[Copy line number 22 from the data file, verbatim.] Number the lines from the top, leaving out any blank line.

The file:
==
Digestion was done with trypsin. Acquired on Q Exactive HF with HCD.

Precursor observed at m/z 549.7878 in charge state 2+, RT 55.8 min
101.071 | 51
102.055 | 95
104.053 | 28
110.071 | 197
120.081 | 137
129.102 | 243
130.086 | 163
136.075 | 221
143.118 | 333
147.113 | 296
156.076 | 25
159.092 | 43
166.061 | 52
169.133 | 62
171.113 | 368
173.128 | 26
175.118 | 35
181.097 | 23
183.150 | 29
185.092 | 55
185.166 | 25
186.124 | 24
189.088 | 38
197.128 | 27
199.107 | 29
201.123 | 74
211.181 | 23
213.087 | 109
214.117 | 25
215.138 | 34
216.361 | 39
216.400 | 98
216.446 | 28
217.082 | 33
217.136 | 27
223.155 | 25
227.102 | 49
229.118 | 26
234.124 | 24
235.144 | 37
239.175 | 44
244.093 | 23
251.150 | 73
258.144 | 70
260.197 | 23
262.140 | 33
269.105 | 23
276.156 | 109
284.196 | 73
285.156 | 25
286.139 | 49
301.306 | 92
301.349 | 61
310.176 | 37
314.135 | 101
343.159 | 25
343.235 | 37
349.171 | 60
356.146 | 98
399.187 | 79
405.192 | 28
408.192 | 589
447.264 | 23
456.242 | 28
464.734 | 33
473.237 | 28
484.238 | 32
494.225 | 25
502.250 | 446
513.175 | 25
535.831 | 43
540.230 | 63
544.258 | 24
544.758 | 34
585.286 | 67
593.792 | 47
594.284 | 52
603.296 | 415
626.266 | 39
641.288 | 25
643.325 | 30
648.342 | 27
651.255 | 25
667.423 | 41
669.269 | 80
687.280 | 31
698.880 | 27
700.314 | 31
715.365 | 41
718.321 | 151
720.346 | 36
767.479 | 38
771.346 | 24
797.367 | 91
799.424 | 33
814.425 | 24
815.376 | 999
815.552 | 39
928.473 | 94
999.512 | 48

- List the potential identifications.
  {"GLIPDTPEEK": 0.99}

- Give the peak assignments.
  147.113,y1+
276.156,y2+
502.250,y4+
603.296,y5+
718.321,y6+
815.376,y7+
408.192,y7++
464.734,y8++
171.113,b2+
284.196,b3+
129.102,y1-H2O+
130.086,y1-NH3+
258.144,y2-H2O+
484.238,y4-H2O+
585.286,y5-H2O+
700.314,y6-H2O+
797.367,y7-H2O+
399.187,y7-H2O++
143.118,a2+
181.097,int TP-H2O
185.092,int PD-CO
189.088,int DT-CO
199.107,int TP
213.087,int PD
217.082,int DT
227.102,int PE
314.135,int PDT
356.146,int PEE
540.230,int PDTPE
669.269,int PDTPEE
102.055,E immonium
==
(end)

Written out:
185.092 | 55